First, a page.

Hardanger fiddle, K. E. Helland, 1872, probably Telemark, Norway. Museum no. 155

Hardanger fiddle, K. E. Helland, 1872, probably Telemark, Norway. Museum no. 155&A-1882

English guitar, Jaco Vieira da Silva, Lisbon, about 1780. Museum no. 208-1882

English guitar, Jaco Vieira da Silva, Lisbon, about 1780. Museum no. 208-1882

Instruments of historical importance

The Theewes Claviorgan, Lodewyk Theewes, London, 1579. Museum no. 125 to CC-1890

The Theewes Claviorgan, Lodewyk Theewes, London, 1579. Museum no. 125 to CC-1890

In 1889 Mrs Lewis Marianne Luard-Selby sold Ightham Mote, Kent, which had been in her family since 1591. Following the sale, she gave the V&A a claviorgan (Museum no. 125-1890), a combination of organ and harpsichord, that had stood in the chapel of this house. It was made by Lodewyk Theewes of London (formerly from Antwerp) in 1579, and is the earliest known dated English keyboard instrument.

All too often surviving objects are erroneously associated with figures in history, but the 'Queen Elizabeth Virginals' almost certainly did belong to Queen Elizabeth I. It is dated 1594 and bears the cypher of a raven holding a sceptre, the personal emblem of her mother, Queen Anne Boleyn. Richard Connock, one of the chief agents in the Duchy of Cornwall for Henry, Prince of Wales (1594-1612), acquired it as a royal perquisite and bequeathed this instrument to his godson, Richard Vivian in 1620. It resurfaced again in 1798 at Fisherwick Park, Staffordshire, the residence of Lord Spencer Chichester, and was eventually acquired by the Revd Nigel Gresley, of Milbourne St Andrew, Blandford, Dorset, who sold it to this museum for £125 in 1887.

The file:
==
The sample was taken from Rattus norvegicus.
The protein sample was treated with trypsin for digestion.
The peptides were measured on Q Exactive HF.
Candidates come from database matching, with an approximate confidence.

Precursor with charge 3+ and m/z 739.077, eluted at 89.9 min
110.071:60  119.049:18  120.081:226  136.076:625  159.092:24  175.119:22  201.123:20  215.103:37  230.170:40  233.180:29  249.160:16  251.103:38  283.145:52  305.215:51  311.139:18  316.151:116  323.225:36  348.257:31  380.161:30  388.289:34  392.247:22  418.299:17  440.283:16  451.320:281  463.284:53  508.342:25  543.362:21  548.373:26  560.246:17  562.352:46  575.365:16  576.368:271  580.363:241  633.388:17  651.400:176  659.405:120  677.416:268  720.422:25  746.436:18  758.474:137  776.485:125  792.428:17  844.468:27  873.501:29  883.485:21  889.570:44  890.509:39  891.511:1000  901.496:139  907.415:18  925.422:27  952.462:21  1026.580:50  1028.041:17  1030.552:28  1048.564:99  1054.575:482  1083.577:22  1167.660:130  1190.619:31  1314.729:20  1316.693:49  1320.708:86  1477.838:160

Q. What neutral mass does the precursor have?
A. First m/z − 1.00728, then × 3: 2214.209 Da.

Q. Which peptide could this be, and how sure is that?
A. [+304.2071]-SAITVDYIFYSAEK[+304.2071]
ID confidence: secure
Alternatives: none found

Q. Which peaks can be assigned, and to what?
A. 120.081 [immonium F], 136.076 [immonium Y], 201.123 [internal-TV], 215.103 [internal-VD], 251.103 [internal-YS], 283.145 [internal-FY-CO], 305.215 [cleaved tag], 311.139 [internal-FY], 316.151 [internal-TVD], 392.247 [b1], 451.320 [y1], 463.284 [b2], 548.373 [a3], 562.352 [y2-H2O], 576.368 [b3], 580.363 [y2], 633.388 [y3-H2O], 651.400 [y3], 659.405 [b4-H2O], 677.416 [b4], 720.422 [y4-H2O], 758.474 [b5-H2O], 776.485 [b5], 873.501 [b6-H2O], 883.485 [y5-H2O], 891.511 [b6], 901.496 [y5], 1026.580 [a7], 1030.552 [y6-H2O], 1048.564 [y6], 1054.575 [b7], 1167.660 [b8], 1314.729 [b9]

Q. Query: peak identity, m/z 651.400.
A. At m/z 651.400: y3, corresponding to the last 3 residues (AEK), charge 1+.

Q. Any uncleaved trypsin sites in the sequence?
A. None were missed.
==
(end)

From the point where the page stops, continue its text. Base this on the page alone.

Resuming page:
Other important English instruments include a John Broadwood piano of 1883, owned by Alexander Ionides, an Anglo-Greek merchant and collector of pre-Raphaelite paintings. This was designed and decorated by Kate Faulkner of William Morris's firm, using sketches by Sir Edward Burne-Jones. One of our most recent acquisitions is an octave spinet made in 1950 by Robert Gobel, a leading figure in the revival of Early Music following theSecond World War. He made it for Bruno Turner, a specialist in Spanish Renaissance music. Four years later it was bought by Professor Patrick Lawther of St Bartholemew's Hospital, who generously gave it to the Museum in 1994.